Perhaps this was not the best choice for my first Ferrara film, but when Ethan has a new project I can’t hold off for very long. Filmed during last year’s strange pandemic autumn in an eerily quiet Rome, Zeros and Ones seems like a straight-to-DVD action thriller that keeps Bruce Willis’ lights on, but is actually something much stranger. This is a vision of the apocalypse, filtered through a digital lens, cracked phone screens, and Ethan Hawke’s haunted face. It’s pretty fun! I think?

Hawke plays an American soldier named JJ who has been sent to Rome during some kind of lockdown (COVID is never actually mentioned by name, but there’s a lot of mask-wearing, albeit somewhat inconsistent) to deal with local terrorists. Or, JJ has come to Italy on his own accord in order to find his twin brother Justin (also Hawke) who has maybe become a terrorist himself. Or is any of this happening at all? We just don’t know. We only know we’re following JJ’s every move as he attempts to navigate a city that seems ready to collapse at any moment. There are Skype calls aplenty, strange rendezvous with gangsters, vicious Russian oligarchs, a giant explosion in the Vatican, and naked women all in a film that barely runs 80 minutes.

Ethan clearly relishes the chance to go wild. While JJ is calm and collected in the face of constant danger, what we see of Justin is raw psychosis. If Reverend Toller of First Reformed hadn’t backed off his ecoterroist plot, he might have ended up like Justin, raving about how no one sets themselves on fire anymore. Does the film’s title refer to the parallels between these brothers? Maybe! Or it could just refer to smartphones! There sure are a lot of them in this.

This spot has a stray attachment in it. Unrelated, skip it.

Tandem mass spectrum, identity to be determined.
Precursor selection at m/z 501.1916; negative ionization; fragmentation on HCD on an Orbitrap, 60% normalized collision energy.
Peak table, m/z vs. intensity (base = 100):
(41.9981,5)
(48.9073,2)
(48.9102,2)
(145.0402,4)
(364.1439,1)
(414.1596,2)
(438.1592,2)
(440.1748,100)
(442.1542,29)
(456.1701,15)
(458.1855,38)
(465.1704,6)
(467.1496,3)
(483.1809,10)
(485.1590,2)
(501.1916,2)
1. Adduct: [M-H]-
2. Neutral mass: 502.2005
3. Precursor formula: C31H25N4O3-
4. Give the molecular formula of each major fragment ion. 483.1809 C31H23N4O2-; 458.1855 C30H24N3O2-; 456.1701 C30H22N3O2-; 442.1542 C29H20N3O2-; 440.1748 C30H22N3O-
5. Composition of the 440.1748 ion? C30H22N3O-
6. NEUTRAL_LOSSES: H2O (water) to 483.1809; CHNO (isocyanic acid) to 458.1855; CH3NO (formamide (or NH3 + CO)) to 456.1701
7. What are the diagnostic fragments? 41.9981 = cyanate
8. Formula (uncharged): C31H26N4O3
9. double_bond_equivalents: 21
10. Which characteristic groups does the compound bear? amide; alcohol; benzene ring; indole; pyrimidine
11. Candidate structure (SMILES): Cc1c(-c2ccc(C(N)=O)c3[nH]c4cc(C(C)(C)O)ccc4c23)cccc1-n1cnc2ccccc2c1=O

I’ve been hard pressed to find a piece of “pandemic art” I really connect with outside of the second season of Work in Progress. Great show, check it out sometime. The Morning Show is just being ridiculous, and the few “lockdown” films we’ve gotten seem trite. Zeros and Ones comes closest to capturing the low grade psychic damage we all took from just being alive. I also appreciate the introduction and mid-credits scene Ethan recorded from his living room, out of character. Of Ferrara’s script, he says “I really didn’t understand a word of it. But I liked it.” That’s good enough for me!

Zeros and Ones
dir. Abel Ferrara
86 min

Available on VOD platforms Friday 11/19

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The post REVIEW: Zeros and Ones (2021) dir. Abel Ferrara appeared first on BOSTON HASSLE.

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